This article throws light upon the top seven roles of fiscal policy in a developing economy. The roles are: 1. Resource Mobilization 2. Development of Private Sector 3. Optimization of Resources Allocation 4. Creation of Social and Economic Overheads 5. Balanced Regional Development 6. Economic Stability 7. Reduction of Inequality.
1. Resource Mobilization:
Owing to acute poverty, the marginal propensity to consume is very high in developing economies. As a result the level of saving is very low in these economies. Therefore fiscal policy has an important role to play in mobilizing saving for capital formation through taxation and public borrowing.
It can also influence capital formation and savings in the private sector through granting of various tax concessions and subsidies. This also involves diversion of wasteful and luxury spending to saving and productive investment. For achieving this objective, the tax system must have an adequacy of depth and range.
So additional taxation of a wide range of luxury or semi luxury products at higher rate, accompanied with broad based taxation of articles of mass consumption at comparatively low rate is an important requisite of a sound tax policy.
Coupled with this, highly progressive income tax should be imposed on personal income. Hence for mobilization of required financial resources, there should be a judicious combination of direct and indirect taxes.
2. Development of Private Sector:
In a developing economy private sector forms an important constituent of the economy. The production and productivity of private sector can be influenced by fiscal policy.
Tax relief, rebates, subsides may be granted to boost up the productive activity in the private sector. Fiscal tools and measures can be used to activate capital market to ensure availability of adequate resources for the private sector.
Tax holiday or tax concession can be used to promote private sector productive activity in the desirable direction. Likewise discriminatory fiscal policy will ensure flow of resources into the desirable channels of production, diverting resources from undesirable lines of production.
3. Optimization of Resources Allocation:
In developing economies, fiscal tools can be utilized to effect optimum allocation of resources. Very often resources in private sector are directed towards the production of goods which cater to the requirement of richer section of society.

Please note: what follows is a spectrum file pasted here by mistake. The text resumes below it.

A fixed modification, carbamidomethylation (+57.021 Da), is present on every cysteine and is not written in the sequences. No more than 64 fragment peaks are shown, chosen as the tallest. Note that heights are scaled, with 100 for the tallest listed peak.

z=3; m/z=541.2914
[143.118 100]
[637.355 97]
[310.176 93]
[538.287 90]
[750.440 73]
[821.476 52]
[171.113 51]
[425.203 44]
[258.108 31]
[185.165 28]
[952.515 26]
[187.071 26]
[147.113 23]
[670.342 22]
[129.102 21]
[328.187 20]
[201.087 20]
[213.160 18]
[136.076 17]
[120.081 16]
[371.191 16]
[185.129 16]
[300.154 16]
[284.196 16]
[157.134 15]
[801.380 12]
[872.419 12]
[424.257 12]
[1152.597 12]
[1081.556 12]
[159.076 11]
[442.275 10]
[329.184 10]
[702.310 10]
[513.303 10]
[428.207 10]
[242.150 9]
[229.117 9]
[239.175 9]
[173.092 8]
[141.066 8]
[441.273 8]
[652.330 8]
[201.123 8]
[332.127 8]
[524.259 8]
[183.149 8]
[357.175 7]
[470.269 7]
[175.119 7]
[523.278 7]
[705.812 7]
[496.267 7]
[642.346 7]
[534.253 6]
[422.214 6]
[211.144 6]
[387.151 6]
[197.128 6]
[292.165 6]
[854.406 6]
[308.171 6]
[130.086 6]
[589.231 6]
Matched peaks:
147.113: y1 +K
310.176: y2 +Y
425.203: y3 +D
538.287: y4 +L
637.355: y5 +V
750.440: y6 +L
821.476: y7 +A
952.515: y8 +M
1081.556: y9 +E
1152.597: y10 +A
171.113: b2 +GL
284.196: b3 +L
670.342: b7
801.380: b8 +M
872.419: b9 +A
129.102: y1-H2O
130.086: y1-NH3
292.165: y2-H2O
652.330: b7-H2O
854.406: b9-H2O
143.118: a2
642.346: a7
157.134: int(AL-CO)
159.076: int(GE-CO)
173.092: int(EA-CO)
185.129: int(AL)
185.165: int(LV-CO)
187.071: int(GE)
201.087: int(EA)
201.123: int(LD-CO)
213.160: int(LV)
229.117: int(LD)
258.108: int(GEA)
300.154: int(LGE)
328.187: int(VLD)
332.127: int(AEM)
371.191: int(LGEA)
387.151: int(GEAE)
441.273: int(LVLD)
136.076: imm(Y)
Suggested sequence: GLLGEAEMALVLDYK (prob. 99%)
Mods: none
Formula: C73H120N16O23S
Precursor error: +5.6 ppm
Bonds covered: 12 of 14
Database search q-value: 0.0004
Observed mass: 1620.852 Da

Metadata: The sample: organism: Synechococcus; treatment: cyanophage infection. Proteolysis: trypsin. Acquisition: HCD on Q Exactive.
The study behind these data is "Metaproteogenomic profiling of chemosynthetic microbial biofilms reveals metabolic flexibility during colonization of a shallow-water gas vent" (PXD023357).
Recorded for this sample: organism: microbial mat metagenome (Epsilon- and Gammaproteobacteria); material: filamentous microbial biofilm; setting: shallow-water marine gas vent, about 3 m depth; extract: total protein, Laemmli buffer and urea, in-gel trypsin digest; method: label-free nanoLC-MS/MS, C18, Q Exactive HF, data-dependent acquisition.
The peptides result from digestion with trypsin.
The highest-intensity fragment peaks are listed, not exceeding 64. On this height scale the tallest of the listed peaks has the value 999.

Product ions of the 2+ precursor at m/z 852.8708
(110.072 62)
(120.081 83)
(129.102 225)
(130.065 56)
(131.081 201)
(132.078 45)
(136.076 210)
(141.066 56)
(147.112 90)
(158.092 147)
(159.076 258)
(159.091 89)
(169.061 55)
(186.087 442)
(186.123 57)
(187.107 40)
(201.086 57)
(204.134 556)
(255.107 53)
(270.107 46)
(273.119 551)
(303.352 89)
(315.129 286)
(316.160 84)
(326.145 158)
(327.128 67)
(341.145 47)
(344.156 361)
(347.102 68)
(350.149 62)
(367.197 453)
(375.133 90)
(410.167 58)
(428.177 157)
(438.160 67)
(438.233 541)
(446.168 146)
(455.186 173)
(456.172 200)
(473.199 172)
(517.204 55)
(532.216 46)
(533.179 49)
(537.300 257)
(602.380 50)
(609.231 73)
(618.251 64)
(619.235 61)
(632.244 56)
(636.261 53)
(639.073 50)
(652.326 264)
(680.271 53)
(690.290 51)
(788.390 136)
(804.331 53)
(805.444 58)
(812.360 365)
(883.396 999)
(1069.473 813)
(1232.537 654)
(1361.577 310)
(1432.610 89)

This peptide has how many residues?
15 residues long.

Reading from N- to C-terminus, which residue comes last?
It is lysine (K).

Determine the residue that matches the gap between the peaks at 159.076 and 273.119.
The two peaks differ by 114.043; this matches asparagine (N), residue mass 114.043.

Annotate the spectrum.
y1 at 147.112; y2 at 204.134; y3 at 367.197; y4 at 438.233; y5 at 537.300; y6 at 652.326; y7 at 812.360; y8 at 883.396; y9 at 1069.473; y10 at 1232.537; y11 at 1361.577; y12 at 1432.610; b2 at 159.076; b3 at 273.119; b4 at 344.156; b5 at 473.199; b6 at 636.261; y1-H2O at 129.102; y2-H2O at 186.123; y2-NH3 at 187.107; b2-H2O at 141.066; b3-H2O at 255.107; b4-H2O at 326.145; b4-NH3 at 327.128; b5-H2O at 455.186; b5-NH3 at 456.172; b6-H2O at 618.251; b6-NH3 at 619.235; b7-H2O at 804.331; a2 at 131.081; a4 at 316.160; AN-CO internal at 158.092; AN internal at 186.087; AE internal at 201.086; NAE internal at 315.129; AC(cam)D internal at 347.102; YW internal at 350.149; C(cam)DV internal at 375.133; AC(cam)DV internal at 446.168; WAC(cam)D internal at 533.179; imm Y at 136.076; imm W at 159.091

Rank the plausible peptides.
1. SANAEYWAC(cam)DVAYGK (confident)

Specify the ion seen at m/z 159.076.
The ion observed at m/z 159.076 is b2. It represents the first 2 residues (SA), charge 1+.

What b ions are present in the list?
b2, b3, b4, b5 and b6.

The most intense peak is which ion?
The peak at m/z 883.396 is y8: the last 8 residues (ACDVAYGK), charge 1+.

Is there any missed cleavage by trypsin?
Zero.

Fiscal tools can be employed to allocate the mobilized resources in desirable channels of investment. That is to divert resources from less useful production to socially necessary lines of production. Reallocation of resources can be determined according to well defined priorities of plan. Thus process of reallocation can be done by various tax incentive measures and subsidy programmes.
4. Creation of Social and Economic Overheads:
In developing economics there is the lack of the proper development of basic infrastructure which are vital requirements for economic development. Provision of social overheads like education and health service will directly enhance the productive capacity of the people.
These are expenditure incurred for the provision of economic overheads like transport facilities, power generation and telecommunication facilities which will speed up the process of industrialization.
Building of social and economic overheads requires lumpy investments which can never be expected from the private sector, since they are not profit induced. Hence government has to provide these investments through fiscal measures of taxation and expenditure programmes.
Government has also to invest considerable amount of resources to provide such basic facilities in the agricultural sector, such as irrigation network, subsidized inputs, infrastructure facilities for marketing to enhance agricultural production and productivity.
5. Balanced Regional Development:
Developing economies face the problem of regional imbalance in the matter of economic development. Private investments usually concentrate in urban area where critical infrastructures are easily accessible and better marketing facilities are available.